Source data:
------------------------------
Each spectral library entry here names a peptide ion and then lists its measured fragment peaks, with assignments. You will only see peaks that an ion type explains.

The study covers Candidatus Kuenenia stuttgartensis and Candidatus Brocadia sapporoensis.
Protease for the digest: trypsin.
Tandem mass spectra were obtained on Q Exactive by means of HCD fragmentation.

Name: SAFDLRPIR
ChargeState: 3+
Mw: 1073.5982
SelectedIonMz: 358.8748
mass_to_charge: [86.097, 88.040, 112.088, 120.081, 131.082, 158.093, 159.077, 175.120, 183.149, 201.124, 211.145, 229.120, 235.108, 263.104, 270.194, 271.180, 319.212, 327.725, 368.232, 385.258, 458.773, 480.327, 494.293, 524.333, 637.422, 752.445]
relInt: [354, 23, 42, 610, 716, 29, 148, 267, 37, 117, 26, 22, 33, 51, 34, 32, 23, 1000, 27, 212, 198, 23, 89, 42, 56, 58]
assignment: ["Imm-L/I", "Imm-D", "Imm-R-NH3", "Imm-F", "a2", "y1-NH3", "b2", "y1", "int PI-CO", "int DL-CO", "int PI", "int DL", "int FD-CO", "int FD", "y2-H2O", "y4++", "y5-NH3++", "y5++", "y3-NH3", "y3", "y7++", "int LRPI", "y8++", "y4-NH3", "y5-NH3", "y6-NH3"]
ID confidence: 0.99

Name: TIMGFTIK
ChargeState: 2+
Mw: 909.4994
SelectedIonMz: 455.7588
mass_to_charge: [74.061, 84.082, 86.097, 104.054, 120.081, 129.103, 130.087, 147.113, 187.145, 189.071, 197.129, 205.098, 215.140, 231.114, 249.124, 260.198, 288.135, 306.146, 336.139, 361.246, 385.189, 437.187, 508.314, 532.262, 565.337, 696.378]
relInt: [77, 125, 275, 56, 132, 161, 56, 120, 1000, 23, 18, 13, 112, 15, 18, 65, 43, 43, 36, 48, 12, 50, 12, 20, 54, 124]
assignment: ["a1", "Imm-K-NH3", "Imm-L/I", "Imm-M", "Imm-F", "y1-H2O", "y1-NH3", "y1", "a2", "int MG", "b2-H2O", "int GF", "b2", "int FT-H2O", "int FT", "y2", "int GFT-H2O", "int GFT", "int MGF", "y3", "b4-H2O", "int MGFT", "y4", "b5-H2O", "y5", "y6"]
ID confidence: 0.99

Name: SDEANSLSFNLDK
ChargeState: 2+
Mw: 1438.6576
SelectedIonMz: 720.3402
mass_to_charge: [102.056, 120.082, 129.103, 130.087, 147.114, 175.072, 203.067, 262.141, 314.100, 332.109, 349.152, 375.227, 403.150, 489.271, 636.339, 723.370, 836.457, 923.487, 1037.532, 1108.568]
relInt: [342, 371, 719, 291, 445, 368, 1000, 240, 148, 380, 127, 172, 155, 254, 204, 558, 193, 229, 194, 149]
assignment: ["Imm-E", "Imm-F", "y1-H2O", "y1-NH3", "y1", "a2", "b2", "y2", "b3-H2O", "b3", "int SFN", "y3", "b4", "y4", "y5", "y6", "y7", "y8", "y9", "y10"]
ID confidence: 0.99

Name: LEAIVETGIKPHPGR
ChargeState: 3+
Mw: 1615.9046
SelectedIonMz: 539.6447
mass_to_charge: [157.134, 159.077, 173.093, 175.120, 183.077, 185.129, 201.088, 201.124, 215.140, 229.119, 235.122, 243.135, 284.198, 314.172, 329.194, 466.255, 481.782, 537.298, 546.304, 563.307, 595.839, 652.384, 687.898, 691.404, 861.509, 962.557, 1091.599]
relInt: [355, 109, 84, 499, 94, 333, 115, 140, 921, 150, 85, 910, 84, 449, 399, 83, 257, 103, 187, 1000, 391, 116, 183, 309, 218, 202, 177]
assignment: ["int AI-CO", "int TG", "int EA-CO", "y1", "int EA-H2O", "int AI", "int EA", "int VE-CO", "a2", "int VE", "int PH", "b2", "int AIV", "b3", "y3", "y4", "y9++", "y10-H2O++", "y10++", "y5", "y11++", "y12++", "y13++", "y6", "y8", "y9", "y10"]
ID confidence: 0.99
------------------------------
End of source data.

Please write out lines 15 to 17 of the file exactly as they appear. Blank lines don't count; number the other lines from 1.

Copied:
Mw: 909.4994
SelectedIonMz: 455.7588
mass_to_charge: [74.061, 84.082, 86.097, 104.054, 120.081, 129.103, 130.087, 147.113, 187.145, 189.071, 197.129, 205.098, 215.140, 231.114, 249.124, 260.198, 288.135, 306.146, 336.139, 361.246, 385.189, 437.187, 508.314, 532.262, 565.337, 696.378]